Rein first does battle with common perceptions that the Chinese political system or culture limits its ability to innovate. It’s not because China is a communist-led country with limited individual freedom, that it does not come up with corporate inventions, he says. Read more

After enduring 13 days of straight losses, Nigerian stocks have the questionable honour of being the world’s worst performing this year. Yet the man in charge of the stock market is not worried about a full-blown crisis. “I’m not expecting to see a sell-off, and indeed we haven’t seen a sell-off” said Oscar Onyema, chief executive of the Nigerian Stock Exchange, in an interview with beyondbrics. Rather, he says “the Nigerian stock market has adjusted downward, as you would expect in an OPEC country.” Read more

“We are waiting for you!” Finance Minister Arun Jaitley told potential investors this week at the India Economic Summit in New Delhi. But the response among delegates in the conference hall may not have been the one he was hoping for.

“We are waiting for him too,” said one foreign investor, who declined to be identified, expressing impatience with the pace of reforms to make India more business-friendly. Some local industrialists struck a similar note: Anand Mahindra, chairman of Mahindra & Mahindra, one of the largest industrial groups in India, couldn’t hide his anticipation: “The pressure is on [the government] to walk the talk, and see the talk become action.” Read more

International air travelers will recognise the tag line from the HSBC campaign in airports worldwide: “In the future, South-South trade will become norm, not novelty”. If it depends on the Mahindra group and other Indian conglomerates, that tag line could become reality with regards to Africa and India.

Taking optimism to a new level, a collection of African leaders and Indian industrialists dared to dream big during a closed session of the WEF India Economic Summit in Delhi, agreeing to an informal ambition of $500bn Indo-African trade by 2020. Read more

“Taj Palace? What is Taj Palace?” our tuk-tuk driver asks confusedly. Many Indians won’t know – and perhaps they wouldn’t care – but the splendid hotel in New Delhi’s diplomatic enclave is where the WEF India Economic Summit will be taking place this week, the first big face-off between the new government of Narendra Modi and Indian business owners.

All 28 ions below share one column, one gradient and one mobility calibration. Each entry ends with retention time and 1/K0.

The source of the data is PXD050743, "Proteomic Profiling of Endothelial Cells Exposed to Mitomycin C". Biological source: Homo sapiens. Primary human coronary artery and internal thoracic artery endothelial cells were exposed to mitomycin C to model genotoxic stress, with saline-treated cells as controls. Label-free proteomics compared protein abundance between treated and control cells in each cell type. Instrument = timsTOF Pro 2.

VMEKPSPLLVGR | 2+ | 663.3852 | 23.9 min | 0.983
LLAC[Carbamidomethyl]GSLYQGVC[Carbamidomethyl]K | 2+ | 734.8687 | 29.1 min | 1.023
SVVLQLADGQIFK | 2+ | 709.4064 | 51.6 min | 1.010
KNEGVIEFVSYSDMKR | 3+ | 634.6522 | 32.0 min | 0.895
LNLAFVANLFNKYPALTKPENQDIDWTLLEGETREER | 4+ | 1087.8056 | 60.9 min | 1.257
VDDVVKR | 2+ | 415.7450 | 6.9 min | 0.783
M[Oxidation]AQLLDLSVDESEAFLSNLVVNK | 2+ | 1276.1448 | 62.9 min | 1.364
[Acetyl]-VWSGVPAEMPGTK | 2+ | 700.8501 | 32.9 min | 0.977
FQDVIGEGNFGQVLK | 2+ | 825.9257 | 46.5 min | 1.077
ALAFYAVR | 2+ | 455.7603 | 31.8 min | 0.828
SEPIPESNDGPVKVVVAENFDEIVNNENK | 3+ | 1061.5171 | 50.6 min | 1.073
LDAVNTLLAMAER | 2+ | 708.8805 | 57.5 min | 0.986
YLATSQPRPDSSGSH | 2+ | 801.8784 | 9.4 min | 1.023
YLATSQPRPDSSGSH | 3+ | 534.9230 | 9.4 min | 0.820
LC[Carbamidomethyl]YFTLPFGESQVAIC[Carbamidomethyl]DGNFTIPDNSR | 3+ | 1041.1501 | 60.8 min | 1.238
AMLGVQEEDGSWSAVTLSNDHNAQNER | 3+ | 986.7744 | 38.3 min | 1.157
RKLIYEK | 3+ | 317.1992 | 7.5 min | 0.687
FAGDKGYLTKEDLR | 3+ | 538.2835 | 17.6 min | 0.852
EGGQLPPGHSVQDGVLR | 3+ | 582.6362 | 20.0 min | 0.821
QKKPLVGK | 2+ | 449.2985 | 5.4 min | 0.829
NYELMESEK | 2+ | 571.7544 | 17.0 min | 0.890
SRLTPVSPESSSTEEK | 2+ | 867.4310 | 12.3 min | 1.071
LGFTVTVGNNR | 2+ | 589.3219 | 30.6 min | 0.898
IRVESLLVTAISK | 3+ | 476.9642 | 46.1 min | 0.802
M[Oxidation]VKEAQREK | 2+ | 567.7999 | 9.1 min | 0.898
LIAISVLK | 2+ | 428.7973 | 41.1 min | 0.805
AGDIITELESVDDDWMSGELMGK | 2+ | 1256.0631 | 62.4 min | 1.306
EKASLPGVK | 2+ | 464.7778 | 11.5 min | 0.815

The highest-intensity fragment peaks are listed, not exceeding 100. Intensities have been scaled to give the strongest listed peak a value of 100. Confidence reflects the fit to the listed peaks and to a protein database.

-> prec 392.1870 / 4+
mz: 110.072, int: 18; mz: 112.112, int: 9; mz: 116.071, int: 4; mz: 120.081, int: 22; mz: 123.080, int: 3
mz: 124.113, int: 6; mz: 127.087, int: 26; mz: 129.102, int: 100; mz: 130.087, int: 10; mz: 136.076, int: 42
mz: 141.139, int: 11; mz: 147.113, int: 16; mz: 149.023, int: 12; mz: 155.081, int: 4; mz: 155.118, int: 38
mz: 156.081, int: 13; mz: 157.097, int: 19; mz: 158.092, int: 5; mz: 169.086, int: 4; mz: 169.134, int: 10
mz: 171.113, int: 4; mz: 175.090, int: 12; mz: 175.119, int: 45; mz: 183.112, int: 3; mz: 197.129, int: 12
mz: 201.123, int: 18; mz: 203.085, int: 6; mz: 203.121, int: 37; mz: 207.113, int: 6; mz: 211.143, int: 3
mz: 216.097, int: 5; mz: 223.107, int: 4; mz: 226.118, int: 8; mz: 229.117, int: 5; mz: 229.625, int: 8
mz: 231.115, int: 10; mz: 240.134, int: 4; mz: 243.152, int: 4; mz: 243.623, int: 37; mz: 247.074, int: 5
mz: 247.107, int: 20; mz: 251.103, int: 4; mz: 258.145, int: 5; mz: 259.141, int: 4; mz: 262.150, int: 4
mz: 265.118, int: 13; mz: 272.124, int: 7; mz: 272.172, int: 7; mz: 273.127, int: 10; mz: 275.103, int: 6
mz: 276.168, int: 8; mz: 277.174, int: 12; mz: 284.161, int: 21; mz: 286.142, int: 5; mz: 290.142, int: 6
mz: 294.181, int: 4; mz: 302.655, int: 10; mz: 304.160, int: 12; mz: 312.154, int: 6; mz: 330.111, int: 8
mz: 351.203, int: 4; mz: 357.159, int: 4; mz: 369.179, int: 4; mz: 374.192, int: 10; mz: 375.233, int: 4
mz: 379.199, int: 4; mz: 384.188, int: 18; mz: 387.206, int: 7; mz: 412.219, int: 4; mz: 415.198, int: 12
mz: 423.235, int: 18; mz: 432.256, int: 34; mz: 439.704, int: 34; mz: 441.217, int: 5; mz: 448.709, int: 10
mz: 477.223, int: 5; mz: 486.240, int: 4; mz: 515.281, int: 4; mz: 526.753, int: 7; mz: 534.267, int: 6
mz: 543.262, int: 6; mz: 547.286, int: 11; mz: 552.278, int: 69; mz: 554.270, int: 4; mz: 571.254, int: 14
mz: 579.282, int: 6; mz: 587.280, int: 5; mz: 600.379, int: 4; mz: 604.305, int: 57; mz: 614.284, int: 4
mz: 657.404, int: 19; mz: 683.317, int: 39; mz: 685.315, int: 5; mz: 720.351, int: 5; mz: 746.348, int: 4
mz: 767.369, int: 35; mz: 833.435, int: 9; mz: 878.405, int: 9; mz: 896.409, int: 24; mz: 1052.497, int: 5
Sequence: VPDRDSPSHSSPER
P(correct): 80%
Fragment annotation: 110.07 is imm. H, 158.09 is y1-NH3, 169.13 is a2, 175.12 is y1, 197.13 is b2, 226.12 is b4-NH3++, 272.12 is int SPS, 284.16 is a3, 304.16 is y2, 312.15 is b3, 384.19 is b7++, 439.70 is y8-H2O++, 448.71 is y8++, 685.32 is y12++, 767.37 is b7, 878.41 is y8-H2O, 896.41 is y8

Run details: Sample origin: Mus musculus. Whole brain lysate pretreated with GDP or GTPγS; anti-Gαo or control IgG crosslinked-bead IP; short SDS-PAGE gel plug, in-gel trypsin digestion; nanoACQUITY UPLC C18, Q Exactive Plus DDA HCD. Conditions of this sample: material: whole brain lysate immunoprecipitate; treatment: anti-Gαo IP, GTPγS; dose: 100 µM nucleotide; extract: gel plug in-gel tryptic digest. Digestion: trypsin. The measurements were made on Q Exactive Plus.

Normally, the meeting serves as India’s annual warm-up to Davos and another round of shoulder-rubbing between India’s industrial who’s who. This year, it will be spiced up by the presence of several ministers in the new government (though not Modi himself), making it their most-high profile meeting with business leaders so far. What can we expect? Read more

India emerges from the latest World Economic Forum Global Competitiveness Report as the sickest member of the BRICs. It is ranked a lackluster 71st among 144 countries surveyed, down 11 places from last year and 22 places from five years ago. Moreover, it is ranked the lowest among its peers for the first time in years (China comes in 28th, Russia 53th, Brazil 57th).

The consequences of India’s lower GDP growth are also increasingly obvious: whereas India’s GDP per capita was higher than China’s only 15 years ago, it now stands at only a quarter of that of its Eastern neighbor.

So how come this all happened, and what can be done about it? Read more

“When eating an elephant, take one bite at a time”, US Army officer and Vietnam veteran Creighton Abrams once said.

In his new book, The Rise of the New East, Ben Simpfendorfer does just that. His elephant is “The East”, the group of almost 50 emerging markets ranging from Turkey to China that is home to well over half of the world population.

Simpfendorfer gives his topic a thorough treatment. While his insights seem logical and intuitive, taken together they give an impressive oversight of into key trends shaping the region. beyondbrics noted five insights that particularly stood out. Read more